Be advised:

This blogger will present some stupid, useless and/or dangerous ideas. Do try it at home!

My other blog about bicycle touring:

Sonntag, 21. September 2014

Using my homemade bike trailer for moving across town.

This is my homemade trailer. I got it since 5 years, and hardly used it before. Now that I am moving together with my GF, I have to move my stuff about 5 kilometers to our new apartment.

First a new desk. The challenge was the big plate.

When I rode to pick up the chair, I cornered with speed and made the trailer run on one wheel. I should be more carefull.

A janitor, gave me some abandoned bikes.

I was asked to bring a ghostbike to a fatal accident location.

Finally starting to move.

My commuter bike was stolen, so I had to use  my roadbike. The glass desk was heavy, so I took extra care.

Not enough care. No idea how the desk survived.

The shaft of the trailer broke, so I had to replace it.

Good thing I had this part of a failed diy recumbend bike project at home.

It works out fine.

Time for more stuff.

I also had to redo my old appartment, so went to the hardware store.

Kind of tricky to load paint.

Another load, taken with the camera mounted on the rear rack.

Went to Ikea and the rim gave up.

I was able to get home and replace the wheel.

Damn! I had to brake hard with the empty trailer. The fork gave up, and the wheel made contact with the frame. I was thrown over my bike.

After a useless hospital visit, I collected the trailer with the broken bike. The bag is my girlfriend's, not mine.

The bent fork.

Now I had to use the shitty bike from my girlfriend. No way I would park my other bikes on the street.

Had to use my keychain to attach the trailer.

The trailer is not always needed.

Some more pictures of the moving process.

Some of my bikes.

How I attached the trialer to the road bike.

My complete workshop, including a drill press.

Donnerstag, 19. Juni 2014

My trailer

This is my bike trailer. I made it with nearly zero budget, since I don't need it very often. It is very robust, A person can sit on it without problems. The couping device is just an u-bolt. I secure the trailer with rope for safety, but never lost the trailer so far. I'd recommend a different coupling if you cover long distances.

Dienstag, 3. Dezember 2013

Broken Aluminum Frame repair with fiberglass and resin.

I bought a used bike to repair and resell and noticed, that the frame had a crack. I decided to build up a rigid mountain bike for myself and repair the frame. 

The bike was a Pinarello Treviso Mountainbike, a very rare bike from 1990 or 1991. Aluminium frames were pretty rare at that time, however the weight of the frame is only 1.6 kg.  Quite obvious that it broke.

If you look at the dropout, you notice, that it is welded the rear tube, which got squashed. An obvious design flaw. Since I can't weld aluminum, and always wanted to repair a cracked frame with fiberglass and resin, I repaired the frame this way:
 At first, I brazed a steel base layer, which distributes the force from the dropout better to the brittle aluminum frame.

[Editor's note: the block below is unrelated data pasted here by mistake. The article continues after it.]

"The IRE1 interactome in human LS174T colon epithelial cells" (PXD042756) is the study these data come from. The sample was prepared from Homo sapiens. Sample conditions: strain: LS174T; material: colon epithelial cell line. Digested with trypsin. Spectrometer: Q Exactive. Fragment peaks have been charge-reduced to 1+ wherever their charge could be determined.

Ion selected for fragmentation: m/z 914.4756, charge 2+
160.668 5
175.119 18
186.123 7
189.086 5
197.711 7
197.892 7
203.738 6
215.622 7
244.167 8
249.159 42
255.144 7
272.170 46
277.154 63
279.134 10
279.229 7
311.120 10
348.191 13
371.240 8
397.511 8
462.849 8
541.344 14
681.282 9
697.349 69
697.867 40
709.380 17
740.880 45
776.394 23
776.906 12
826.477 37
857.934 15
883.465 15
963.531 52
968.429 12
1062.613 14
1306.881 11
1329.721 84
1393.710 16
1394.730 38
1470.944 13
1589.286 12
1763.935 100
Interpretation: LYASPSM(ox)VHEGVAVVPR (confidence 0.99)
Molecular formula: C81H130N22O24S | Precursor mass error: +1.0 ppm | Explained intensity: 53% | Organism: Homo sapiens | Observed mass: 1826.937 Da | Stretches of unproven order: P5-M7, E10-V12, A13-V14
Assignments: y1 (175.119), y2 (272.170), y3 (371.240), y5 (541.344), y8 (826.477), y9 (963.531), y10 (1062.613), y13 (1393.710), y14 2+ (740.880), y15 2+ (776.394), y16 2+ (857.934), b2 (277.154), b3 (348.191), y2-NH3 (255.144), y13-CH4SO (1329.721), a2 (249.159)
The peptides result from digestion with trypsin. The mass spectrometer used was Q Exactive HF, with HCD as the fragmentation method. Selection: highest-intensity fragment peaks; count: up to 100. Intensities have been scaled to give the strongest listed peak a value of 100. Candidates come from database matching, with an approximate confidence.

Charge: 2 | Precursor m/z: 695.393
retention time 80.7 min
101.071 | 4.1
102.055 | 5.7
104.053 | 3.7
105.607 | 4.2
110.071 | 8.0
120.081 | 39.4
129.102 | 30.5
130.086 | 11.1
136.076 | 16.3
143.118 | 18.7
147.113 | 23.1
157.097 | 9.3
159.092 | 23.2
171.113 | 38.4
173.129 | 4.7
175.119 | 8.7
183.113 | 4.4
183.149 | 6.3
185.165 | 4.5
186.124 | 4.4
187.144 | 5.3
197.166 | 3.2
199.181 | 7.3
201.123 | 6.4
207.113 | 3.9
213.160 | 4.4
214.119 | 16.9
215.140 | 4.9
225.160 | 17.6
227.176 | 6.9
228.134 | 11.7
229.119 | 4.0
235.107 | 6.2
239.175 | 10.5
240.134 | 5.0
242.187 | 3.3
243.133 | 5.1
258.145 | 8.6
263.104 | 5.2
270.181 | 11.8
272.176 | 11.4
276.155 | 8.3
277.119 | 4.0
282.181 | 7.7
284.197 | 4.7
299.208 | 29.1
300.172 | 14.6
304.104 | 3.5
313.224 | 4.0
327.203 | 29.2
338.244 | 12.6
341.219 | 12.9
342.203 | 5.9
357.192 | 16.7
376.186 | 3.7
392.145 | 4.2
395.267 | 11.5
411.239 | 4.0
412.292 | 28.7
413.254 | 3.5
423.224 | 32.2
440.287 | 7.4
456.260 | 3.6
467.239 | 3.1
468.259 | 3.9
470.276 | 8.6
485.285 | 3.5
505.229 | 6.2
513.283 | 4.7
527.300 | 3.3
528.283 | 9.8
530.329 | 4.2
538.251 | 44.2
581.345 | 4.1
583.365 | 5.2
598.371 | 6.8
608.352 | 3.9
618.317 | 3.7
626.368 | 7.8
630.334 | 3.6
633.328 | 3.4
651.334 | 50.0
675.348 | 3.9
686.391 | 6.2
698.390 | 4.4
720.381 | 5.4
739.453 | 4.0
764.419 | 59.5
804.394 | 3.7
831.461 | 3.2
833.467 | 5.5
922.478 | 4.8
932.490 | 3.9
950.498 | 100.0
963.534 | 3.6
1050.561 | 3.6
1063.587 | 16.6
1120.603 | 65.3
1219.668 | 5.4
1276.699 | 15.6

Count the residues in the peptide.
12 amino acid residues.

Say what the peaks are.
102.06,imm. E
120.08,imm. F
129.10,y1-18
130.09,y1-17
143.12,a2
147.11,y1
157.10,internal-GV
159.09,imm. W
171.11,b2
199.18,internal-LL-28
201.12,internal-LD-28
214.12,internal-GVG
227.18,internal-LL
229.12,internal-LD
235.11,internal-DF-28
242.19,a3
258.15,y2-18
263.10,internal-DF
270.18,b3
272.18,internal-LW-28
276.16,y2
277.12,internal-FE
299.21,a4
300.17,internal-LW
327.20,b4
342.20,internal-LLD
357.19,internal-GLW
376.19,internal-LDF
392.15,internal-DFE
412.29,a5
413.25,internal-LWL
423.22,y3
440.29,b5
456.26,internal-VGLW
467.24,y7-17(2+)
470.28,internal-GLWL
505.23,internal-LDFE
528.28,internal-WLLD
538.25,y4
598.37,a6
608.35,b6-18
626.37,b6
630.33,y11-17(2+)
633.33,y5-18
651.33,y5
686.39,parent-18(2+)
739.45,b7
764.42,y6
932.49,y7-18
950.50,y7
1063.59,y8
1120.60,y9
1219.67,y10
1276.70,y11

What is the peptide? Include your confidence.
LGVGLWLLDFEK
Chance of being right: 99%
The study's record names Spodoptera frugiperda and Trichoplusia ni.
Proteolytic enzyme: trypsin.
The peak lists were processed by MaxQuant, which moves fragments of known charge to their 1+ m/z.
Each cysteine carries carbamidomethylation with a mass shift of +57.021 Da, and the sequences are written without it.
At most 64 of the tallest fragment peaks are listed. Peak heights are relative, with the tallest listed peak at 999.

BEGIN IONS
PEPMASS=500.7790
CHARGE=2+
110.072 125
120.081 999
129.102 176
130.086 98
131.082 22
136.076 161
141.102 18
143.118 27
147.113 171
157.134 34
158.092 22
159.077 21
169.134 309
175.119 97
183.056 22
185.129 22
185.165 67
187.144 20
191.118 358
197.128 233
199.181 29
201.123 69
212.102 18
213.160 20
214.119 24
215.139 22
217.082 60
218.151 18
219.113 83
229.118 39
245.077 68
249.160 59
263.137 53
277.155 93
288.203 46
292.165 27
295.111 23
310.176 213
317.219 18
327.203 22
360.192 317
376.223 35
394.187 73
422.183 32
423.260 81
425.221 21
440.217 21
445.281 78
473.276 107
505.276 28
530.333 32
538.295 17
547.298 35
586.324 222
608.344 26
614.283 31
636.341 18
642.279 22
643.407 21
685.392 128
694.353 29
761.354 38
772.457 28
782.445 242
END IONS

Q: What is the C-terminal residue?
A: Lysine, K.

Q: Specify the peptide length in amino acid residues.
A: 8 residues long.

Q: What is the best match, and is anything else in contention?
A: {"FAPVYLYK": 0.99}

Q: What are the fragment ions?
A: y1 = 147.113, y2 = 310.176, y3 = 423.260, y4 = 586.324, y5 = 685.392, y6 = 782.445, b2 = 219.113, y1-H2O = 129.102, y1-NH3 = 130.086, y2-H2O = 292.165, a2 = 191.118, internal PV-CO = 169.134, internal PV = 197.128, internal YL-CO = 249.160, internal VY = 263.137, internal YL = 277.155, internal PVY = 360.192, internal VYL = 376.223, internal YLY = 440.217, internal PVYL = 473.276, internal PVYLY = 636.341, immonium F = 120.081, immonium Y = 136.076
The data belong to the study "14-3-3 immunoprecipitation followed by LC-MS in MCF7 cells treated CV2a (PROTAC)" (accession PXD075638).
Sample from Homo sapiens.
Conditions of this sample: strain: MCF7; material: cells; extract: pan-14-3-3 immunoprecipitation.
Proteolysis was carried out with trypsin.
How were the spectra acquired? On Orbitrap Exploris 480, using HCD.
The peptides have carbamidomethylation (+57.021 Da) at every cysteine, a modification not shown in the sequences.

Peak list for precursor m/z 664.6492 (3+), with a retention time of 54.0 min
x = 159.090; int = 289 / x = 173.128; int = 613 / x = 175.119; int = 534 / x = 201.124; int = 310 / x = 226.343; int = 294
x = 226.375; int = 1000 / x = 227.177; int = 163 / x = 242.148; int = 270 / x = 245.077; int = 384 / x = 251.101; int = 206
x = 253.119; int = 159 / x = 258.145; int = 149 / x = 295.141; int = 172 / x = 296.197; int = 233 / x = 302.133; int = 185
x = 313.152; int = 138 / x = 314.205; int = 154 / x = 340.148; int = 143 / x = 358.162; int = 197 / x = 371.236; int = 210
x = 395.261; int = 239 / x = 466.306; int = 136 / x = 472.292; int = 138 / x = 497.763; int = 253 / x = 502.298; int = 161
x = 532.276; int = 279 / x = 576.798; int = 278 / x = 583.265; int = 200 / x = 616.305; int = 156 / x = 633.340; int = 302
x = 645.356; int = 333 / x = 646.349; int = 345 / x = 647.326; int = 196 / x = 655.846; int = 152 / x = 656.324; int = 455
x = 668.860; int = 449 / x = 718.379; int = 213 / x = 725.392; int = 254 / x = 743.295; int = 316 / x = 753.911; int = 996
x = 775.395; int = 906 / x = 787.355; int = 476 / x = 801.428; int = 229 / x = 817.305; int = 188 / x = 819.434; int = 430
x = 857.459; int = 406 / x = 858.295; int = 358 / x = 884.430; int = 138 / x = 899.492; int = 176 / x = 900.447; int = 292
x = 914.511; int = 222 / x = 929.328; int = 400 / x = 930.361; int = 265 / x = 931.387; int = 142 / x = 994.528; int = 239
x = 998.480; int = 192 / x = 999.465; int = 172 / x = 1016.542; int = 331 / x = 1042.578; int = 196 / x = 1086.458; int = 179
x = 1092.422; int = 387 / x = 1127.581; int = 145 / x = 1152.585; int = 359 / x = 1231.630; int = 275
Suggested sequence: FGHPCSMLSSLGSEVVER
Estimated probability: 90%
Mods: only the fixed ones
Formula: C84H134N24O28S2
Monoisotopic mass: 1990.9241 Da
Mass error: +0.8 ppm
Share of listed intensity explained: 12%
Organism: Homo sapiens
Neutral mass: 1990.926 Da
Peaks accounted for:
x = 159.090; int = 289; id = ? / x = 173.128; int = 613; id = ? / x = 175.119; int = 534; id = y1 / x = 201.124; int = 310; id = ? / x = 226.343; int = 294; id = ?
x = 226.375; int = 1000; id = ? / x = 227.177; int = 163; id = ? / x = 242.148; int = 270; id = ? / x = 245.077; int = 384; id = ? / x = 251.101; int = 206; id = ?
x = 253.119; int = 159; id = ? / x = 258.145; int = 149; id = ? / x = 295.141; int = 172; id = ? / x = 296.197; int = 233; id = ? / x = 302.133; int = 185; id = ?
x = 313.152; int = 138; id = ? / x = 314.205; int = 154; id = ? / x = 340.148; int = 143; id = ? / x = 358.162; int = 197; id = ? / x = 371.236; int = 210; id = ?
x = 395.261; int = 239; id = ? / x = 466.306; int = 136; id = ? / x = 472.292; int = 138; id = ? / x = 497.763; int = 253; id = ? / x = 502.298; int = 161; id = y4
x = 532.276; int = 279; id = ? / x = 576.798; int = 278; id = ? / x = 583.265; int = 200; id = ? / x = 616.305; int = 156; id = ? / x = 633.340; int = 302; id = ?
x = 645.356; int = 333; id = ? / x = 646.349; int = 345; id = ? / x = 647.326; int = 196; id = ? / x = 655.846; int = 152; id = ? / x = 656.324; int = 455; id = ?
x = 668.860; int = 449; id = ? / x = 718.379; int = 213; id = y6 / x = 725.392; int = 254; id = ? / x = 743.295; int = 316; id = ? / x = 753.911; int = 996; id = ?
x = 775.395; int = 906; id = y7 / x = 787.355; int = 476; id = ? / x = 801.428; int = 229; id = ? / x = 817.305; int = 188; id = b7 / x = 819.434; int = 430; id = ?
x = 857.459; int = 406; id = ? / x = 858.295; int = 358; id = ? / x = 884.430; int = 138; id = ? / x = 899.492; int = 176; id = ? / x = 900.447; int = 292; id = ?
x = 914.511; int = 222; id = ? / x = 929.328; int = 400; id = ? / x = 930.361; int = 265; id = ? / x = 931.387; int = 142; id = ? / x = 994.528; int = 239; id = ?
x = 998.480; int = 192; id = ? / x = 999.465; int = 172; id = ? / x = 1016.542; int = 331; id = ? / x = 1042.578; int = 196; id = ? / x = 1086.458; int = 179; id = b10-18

With a lot of good glue and some fibres, I glued the steelframe to the aluminium frame.
 I covered everything with resin and added fiberglass. I used an old bicycle tube to apply pressure to the fiberglass. With this technique you can use a lot more fibers and less resin which makes the frame stronger.
 After a few layers, I finished it.

 As a test ride, I took the bike to the most difficult trail in my area and rode it hard. It is interesting what you can do with a rigid bike, if you have tires with a lot of grip. I always thought before, that I would need my Enduro to ride that trail.

 I know I mixed up the components from two decades. I can already feel the retro bike enthusiasts cringing.
 The repaired part of the frame:

Montag, 7. Oktober 2013

My diy steel-fullsuspension bike is completed

After about 3 months of testing, my bike is finally ready:
I used an old hardtail frame as a base and modifed the geometry, installed a bearing and made a rear swing.

Here is some data:

  • Material: Frame from an old Giant bike, rear swing from steelpipes from a building supply store
  • Costs: around 550 Euro, all parts were bought used in mint condition.
  • Travel: 160/160mm
  • Thrust in my own welding: I still check for cracks regulary
  • Weight: 16 kg

Here are the links to the blogentries about how I built it:

About the concept
How I made the bearing for the rear suspension
Early progress pictures
The frame
An overview about the project

And some video


Dienstag, 2. Juli 2013

It works!!!

During the last months, I welded a custom  steel Enduro bike. I used an old Giant hardtail frame and welded / brazed the rest.

The bike has 160/160mm travel and weights 16kg.

Last week, I finally got the chance to make a longer ride. Here is the video of riding it on my local trails:

I can tell you, I works very well. To create something new, I chose the wheel distance very short, and the fork angle rather flat. I expect to get great riding performance on slow steep and difficult descents.

Here are some pictures of the frame building process:

I have to say although everything looks improvised, I spent a long time figuring out how to build it.

Defining the amount of rear travel
Adapting the fork angle - and yes I thrust this connection ;)

I made the bearing for the rear suspension out of an hold front hub. Used a stationary drilling machine and an angle-grinder as lathe.

The finished bearing
The bearing in my "jig" - Ready to get brazed into the frame
The frame nearly finished

I want to thank the Fahrradküche Graz, a local self service workshop to let me use their facility.